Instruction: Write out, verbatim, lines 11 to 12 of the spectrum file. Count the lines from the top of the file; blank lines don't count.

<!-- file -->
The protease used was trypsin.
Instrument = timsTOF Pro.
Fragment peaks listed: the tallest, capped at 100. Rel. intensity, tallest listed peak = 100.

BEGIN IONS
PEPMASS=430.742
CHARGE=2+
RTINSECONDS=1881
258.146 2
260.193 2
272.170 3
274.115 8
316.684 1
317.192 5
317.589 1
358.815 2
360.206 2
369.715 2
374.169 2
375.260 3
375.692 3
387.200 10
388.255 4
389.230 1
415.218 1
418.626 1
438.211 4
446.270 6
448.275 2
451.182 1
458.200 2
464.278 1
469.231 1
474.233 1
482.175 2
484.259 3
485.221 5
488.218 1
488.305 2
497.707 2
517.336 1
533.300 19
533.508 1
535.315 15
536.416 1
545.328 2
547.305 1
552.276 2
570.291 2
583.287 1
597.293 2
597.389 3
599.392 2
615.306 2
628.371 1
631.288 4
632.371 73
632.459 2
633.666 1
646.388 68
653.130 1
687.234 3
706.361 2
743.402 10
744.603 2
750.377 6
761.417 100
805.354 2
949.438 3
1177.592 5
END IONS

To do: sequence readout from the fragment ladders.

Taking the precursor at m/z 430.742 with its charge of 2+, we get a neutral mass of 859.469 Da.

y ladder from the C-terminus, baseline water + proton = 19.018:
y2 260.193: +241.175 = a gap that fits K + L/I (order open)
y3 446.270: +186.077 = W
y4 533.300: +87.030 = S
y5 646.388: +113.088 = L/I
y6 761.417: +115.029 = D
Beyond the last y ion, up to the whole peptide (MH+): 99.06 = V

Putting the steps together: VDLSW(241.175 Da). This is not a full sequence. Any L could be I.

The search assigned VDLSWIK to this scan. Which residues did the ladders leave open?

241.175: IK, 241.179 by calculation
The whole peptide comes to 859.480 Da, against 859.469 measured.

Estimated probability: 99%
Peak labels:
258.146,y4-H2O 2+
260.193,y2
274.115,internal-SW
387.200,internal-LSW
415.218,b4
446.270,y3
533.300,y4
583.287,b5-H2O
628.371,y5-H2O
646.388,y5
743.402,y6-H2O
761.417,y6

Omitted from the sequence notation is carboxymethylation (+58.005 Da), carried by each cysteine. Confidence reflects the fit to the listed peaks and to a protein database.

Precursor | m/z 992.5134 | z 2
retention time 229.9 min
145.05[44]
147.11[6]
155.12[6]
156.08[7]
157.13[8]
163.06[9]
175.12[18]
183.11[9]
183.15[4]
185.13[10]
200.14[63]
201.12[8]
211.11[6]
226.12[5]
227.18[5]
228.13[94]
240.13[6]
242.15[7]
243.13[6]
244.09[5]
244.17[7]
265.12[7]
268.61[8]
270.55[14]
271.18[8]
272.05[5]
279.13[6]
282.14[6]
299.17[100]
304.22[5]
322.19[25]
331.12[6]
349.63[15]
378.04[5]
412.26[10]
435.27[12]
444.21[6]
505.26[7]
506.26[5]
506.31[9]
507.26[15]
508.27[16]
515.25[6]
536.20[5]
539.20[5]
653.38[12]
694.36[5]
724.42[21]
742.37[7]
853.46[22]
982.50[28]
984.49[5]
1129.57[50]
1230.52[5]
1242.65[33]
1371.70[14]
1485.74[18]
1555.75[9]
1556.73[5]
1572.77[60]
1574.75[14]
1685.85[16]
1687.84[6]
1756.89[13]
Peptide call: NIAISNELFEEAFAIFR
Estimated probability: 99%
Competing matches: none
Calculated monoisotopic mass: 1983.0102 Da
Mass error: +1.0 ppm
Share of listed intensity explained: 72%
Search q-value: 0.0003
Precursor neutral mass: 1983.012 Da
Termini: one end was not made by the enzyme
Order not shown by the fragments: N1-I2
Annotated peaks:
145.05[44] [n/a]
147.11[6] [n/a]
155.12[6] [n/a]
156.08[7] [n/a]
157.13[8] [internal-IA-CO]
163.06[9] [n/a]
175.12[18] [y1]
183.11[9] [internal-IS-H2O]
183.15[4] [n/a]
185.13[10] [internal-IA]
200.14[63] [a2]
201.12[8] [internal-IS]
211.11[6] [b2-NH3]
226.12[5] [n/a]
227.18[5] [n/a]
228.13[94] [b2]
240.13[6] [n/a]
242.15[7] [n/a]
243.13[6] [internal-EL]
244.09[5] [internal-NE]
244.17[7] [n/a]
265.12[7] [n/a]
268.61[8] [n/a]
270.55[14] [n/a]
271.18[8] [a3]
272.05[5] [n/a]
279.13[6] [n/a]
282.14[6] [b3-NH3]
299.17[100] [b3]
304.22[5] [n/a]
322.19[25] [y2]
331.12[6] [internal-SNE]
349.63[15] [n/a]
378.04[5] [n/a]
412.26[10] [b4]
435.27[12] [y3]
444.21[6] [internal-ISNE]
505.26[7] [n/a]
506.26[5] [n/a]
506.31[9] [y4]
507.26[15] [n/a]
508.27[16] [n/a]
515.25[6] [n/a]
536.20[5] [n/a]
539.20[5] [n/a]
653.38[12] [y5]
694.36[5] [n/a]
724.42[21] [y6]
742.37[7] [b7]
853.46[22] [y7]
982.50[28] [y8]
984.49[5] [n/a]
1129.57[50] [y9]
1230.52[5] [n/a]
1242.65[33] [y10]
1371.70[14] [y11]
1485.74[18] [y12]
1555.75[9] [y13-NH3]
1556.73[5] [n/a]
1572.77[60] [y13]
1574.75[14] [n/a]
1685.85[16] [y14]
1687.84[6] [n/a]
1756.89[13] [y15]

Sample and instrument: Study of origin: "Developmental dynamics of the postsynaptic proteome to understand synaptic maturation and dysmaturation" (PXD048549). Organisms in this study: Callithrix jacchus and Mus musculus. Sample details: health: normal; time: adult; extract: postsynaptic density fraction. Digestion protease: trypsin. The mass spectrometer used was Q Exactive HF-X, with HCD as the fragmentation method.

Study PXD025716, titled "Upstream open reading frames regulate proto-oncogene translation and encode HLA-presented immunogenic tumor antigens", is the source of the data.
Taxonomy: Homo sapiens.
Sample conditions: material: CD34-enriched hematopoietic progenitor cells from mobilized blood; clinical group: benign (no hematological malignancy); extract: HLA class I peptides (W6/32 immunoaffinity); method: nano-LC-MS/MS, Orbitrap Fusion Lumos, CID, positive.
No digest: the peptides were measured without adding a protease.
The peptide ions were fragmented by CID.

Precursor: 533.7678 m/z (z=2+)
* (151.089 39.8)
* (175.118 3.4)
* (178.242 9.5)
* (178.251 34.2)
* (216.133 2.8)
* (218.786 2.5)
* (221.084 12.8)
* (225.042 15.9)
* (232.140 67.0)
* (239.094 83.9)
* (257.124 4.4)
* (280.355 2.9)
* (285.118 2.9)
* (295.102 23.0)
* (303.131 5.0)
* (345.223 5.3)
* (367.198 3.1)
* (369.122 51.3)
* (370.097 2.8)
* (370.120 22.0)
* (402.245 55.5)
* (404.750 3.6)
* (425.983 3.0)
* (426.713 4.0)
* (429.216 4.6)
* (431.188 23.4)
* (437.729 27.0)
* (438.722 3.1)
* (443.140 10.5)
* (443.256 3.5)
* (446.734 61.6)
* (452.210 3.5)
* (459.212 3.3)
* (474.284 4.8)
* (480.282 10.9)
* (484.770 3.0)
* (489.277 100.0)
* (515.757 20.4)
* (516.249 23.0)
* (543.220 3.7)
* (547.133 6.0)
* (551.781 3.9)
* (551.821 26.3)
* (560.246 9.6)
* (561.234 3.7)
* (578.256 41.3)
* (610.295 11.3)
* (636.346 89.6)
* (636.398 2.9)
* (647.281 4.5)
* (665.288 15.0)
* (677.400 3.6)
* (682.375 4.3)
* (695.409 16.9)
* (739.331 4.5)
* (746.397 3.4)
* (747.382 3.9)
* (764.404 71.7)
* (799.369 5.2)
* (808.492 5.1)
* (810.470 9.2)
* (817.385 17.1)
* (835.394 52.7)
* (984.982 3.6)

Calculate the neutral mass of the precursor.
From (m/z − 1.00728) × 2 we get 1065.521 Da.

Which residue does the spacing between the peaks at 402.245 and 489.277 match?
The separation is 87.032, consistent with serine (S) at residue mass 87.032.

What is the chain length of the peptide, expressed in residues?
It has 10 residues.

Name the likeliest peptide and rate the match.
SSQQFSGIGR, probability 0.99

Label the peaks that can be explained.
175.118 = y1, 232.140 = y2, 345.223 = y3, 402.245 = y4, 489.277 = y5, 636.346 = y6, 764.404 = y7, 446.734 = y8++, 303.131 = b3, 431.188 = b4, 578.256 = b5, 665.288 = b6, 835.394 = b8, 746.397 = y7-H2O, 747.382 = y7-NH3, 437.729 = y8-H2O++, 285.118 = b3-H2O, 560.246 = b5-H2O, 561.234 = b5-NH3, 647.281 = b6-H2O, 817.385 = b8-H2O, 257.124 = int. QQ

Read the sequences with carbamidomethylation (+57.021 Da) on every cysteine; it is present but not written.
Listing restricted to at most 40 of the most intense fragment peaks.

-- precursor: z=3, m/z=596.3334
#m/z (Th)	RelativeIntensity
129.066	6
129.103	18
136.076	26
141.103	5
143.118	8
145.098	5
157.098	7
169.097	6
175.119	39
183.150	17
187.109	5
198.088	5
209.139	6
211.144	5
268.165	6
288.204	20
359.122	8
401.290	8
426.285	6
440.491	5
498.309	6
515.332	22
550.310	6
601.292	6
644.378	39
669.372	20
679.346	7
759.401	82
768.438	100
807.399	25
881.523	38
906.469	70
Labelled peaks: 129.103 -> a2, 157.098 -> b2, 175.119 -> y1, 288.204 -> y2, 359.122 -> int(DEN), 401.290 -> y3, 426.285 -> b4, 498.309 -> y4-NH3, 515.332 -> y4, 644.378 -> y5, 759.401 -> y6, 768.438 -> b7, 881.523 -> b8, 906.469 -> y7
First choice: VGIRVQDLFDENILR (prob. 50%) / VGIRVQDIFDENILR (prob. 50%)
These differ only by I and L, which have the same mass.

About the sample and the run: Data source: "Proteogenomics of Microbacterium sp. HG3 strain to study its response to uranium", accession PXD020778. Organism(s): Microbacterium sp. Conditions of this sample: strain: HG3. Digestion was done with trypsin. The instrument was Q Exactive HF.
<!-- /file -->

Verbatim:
274.115 8
316.684 1